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Court of Appeal confirms ship arrestor does not have to provide cross-undertaking in damages

24.01.2019 Maritime

Christian Dwyer

Christian Dwyer Global Head of Admiralty

Theo Hall

Theo Hall Associate

Stallion Eight Shipping Co SA v. NatWest Markets PLC (MV Alkyon) [2018] EWCA 2760

The Court of Appeal has upheld the Admiralty Court’s decision not to order an arresting party to provide a cross-undertaking in damages. In doing so, both the first instance and appellate court have confirmed the traditional position under English law, which is that there is no right to damages in circumstances in which an arresting party acts in good faith and without gross negligence, but is later unsuccessful in pursuing the claim.

The background facts

In brief, a mortgagee bank had arrested the MV Alkyon in Newcastle on the basis that there was an alleged event of default under the loan agreement that provided the Owners with the money to purchase the vessel. The Owners disputed that there was any event of default and were unable to provide alternative security that would allow the vessel to be released from arrest. They sought an order from the Court that the vessel should be released from arrest absent a cross-undertaking in damages from the Bank. The form of the cross-undertaking was intended to be similar to that normally offered in the case of freezing orders and would, if granted, allow the Owners to subsequently recover damages for any losses sustained as a result of the arrest without having to show wrongful arrest.

The Admiralty Court decision

The Admiralty Court declined to make the order. Provided that the Court had in rem jurisdiction and the arresting party had complied with the procedural rules, it could obtain a warrant of arrest “as of right” and there was no requirement that the arresting party must provide a cross-undertaking in damages. Damages could only be awarded against the arresting party where it was guilty of acting in bad faith or (effectively) gross negligence. Furthermore, the normal practice of the Court was to order release of the arrested vessel only when security had been provided to cover the claim, interest and costs on the arresting party’s reasonably arguable best case. In this case, such security had not been provided.

The Owners appealed.

The Court of Appeal decision

The Court of Appeal dismissed the appeal. The availability of arrest was the unique feature of a claim in rem and the courts needed to exercise caution before restricting or hindering access to this right. Furthermore, there was nothing unusual about the circumstances of this case. If the Owners succeeded in their arguments, this would result in cross-undertakings being given routinely in ship arrest cases. The costs of arresting would increase and this would deter the use or threatened use of the right of arrest, even in apparently meritorious cases. The Court added that arrest, or the threat of it, was an efficient way of obtaining security from a ship-owner. This could be discerned from the relatively small number of arrests that occurred. In addition, the current system allowed for the provision of security in most cases. Where security was not provided, it was often the case that the potentially high costs of arrest were often borne by ship-owners who were, or were soon to be, insolvent. In such cases, it was the claimant's interests that were most in need of protection.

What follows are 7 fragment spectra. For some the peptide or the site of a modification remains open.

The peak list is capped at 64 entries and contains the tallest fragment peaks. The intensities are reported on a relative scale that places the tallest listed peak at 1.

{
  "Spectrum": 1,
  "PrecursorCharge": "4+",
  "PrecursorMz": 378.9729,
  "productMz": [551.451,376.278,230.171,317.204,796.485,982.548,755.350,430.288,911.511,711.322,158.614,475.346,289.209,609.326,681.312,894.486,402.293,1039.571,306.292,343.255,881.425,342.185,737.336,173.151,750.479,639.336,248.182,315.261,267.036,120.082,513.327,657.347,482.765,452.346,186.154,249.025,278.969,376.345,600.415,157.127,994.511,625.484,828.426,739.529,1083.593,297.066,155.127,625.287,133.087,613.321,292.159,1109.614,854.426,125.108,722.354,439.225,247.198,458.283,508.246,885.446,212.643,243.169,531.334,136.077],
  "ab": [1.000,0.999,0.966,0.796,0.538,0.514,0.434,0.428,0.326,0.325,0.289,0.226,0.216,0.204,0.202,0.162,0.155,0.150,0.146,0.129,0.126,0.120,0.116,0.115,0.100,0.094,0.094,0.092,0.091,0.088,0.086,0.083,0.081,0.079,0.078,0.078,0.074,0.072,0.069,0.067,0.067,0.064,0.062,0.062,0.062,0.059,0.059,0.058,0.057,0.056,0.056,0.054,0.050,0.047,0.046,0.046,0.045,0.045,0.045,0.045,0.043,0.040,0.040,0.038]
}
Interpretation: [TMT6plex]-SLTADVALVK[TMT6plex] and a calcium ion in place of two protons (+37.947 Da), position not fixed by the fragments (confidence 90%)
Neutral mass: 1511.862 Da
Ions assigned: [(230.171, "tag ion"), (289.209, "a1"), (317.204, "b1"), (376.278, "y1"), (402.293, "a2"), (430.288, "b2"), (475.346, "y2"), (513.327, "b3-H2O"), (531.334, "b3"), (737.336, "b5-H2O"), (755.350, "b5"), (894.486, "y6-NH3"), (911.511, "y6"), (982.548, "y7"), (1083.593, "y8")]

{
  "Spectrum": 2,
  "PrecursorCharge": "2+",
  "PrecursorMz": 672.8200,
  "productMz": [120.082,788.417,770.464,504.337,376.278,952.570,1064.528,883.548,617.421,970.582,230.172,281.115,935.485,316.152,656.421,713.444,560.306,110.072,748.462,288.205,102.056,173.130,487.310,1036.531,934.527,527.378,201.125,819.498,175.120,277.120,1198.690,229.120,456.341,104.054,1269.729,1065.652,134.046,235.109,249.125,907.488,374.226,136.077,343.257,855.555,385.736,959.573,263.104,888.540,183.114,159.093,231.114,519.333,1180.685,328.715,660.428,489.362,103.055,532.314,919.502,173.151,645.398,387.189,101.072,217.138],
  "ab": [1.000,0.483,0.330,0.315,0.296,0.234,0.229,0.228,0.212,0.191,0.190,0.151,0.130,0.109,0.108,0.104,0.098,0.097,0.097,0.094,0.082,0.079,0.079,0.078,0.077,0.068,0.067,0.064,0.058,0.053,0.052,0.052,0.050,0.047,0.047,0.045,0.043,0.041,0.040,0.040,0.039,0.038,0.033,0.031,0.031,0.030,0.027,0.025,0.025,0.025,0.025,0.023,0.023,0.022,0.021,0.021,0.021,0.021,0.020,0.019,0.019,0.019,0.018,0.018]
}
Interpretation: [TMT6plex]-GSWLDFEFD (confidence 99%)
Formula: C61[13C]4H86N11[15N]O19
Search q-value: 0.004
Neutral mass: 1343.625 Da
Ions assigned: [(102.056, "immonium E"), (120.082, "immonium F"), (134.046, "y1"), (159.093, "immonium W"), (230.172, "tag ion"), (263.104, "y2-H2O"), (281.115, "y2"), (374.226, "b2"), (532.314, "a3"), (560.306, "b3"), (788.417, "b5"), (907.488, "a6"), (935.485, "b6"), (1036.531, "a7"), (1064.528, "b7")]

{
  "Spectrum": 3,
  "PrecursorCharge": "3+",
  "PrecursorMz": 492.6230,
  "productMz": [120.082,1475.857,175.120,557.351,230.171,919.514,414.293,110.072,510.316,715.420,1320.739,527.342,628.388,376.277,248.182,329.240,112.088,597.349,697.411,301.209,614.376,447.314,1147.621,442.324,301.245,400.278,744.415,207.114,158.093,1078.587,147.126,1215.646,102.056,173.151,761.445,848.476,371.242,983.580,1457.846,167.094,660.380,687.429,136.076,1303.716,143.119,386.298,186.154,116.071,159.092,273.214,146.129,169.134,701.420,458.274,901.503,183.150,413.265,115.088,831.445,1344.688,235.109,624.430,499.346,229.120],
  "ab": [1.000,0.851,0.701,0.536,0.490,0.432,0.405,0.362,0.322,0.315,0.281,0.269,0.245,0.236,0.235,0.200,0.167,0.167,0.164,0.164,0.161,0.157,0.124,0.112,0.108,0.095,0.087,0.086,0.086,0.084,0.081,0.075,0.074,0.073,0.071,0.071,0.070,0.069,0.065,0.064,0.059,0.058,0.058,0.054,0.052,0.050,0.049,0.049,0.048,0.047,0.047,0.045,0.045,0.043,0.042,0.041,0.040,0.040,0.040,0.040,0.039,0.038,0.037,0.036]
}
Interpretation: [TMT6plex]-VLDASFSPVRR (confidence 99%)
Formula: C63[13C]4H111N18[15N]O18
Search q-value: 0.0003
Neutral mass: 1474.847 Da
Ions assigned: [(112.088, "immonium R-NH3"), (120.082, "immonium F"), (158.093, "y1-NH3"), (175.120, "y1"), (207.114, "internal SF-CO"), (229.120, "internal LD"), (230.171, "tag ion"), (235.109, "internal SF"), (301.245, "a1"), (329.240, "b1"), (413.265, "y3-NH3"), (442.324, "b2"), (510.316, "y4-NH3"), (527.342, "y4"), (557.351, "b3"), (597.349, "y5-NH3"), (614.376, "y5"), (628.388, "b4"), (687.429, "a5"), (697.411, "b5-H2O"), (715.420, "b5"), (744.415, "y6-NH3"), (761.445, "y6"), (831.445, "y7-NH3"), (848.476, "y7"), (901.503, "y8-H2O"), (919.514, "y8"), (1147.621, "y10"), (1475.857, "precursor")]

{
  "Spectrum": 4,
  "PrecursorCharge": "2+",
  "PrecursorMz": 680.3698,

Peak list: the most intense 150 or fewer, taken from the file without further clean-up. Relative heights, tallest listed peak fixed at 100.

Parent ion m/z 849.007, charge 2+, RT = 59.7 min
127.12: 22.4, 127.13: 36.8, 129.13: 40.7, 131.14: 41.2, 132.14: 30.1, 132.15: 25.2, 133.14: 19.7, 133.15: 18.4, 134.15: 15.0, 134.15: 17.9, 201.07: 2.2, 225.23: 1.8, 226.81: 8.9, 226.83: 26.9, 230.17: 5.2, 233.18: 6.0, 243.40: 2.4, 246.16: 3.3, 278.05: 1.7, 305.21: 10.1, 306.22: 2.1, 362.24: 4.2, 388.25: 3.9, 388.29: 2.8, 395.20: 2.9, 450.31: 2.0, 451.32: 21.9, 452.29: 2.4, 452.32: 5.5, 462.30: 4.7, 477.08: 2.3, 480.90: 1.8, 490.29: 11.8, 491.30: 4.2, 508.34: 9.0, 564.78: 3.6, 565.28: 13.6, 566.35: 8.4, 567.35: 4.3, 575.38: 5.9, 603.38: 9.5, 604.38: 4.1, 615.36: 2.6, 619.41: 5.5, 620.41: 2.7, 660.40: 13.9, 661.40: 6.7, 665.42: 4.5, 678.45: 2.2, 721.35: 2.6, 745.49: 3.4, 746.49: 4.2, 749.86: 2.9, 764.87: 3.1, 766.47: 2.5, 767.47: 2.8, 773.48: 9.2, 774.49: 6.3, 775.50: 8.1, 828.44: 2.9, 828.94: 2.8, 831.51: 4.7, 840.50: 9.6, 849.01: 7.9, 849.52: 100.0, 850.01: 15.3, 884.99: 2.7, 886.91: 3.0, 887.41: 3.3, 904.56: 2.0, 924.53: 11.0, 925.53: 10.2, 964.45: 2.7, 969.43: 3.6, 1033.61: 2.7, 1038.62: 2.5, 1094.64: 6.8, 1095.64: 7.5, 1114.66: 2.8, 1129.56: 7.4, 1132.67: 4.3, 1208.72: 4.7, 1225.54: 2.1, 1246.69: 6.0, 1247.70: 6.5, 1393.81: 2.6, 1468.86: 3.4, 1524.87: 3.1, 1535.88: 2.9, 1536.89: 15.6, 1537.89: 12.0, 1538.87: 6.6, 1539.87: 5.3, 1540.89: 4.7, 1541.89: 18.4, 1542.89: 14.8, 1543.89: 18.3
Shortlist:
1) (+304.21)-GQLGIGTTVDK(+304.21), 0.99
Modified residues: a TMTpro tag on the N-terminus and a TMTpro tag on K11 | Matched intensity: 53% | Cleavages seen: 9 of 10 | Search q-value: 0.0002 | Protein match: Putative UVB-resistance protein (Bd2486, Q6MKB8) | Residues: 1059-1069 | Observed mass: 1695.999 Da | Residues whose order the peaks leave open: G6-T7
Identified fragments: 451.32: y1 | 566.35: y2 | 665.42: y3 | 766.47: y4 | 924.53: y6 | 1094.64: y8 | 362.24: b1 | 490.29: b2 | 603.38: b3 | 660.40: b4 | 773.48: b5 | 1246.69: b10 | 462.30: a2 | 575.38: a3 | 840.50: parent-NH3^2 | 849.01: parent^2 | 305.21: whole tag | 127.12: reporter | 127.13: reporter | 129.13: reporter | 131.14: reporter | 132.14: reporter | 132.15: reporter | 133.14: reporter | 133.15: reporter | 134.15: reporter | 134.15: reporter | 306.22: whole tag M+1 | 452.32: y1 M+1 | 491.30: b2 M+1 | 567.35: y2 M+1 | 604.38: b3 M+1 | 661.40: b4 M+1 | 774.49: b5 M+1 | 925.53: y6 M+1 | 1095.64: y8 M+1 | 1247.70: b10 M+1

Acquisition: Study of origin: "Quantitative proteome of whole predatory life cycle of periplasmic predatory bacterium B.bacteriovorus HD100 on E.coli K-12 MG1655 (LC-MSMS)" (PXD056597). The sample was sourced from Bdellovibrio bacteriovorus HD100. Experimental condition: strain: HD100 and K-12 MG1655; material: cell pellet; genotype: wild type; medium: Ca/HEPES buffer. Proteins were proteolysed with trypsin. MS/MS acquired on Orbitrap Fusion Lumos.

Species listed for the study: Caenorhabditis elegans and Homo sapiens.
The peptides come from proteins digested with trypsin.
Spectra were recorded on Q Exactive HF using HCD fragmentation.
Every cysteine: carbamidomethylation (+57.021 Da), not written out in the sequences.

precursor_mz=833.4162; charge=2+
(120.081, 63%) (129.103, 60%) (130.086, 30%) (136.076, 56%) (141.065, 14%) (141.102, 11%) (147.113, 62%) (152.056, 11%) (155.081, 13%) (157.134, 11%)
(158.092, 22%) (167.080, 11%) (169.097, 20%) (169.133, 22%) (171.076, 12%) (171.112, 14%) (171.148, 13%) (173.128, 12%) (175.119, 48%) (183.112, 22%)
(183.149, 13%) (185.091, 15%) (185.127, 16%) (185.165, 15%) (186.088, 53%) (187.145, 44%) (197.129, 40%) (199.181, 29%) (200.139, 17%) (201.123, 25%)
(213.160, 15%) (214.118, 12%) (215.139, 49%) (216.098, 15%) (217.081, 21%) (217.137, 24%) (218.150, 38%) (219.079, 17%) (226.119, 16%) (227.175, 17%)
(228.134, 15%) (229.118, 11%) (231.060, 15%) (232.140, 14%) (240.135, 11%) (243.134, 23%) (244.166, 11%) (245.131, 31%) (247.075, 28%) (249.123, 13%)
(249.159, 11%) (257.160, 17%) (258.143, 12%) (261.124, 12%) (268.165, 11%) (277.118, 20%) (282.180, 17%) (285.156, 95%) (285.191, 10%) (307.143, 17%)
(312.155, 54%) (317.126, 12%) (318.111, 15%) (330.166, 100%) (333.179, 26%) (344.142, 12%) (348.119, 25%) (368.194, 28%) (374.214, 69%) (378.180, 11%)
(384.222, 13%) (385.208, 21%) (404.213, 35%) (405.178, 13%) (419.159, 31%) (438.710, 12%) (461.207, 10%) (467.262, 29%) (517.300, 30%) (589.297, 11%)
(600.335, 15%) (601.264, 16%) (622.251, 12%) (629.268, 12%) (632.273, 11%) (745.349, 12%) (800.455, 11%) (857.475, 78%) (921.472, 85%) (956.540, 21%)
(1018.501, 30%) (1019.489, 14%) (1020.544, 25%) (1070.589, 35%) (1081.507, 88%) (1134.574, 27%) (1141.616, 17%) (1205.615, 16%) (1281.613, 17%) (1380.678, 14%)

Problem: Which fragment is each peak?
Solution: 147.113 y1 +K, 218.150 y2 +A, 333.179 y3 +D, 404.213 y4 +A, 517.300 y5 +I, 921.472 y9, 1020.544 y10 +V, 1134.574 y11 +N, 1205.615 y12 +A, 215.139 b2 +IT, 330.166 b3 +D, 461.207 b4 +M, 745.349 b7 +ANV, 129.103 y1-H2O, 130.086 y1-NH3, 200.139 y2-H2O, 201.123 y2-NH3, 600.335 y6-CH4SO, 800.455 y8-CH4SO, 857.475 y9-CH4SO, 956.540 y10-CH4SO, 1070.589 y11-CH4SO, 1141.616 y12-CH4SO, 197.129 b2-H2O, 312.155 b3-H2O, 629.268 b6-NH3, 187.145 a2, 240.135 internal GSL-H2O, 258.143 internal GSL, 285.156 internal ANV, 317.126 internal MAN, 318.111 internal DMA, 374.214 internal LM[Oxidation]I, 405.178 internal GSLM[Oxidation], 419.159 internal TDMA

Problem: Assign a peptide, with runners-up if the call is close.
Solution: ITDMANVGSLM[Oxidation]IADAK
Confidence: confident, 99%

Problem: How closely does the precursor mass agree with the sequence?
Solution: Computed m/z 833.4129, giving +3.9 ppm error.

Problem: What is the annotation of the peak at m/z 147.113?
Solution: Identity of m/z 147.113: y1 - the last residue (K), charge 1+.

In the Court of Appeal’s view, ship arrests and freezing orders were not analogous. A ship arrest was asset specific; it did not "freeze" or paralyse the entirety of the ship-owner's business in the same manner as a freezing order might do and the English courts had not in the past been sufficiently compelled by the comparison to suggest that a cross-undertaking should be required in the context of maritime arrest.

The Court of Appeal found that the case against an "overnight" change to the settled law and practice was overwhelming. Moreover, the Judge’s decision was a discretionary one and was made on completely standard facts and in circumstances in which the Judge had followed the usual practice. On that basis, the Court of Appeal saw no reason to interfere with his discretionary decision.


The Court of Appeal was inclined to the view that the law has remained as it is because there has been no significant pressure from the maritime industry for a change in the balance struck for so long between ship-owners and potential maritime claimants. It suggested that, so far as the maritime industry and the court procedural rules were concerned, there were already satisfactory arrangements and systems (such as the provision of security by P & I clubs) in place. Furthermore, while the Court of Appeal did not agree with the Admiralty Judge that any change to the current law required the intervention of Parliament or the Rules Committee, it stated that the courts would need a clear understanding of the industry implications before reconsidering the position on cross-undertakings.

Article authors:

Christian Dwyer Theo Hall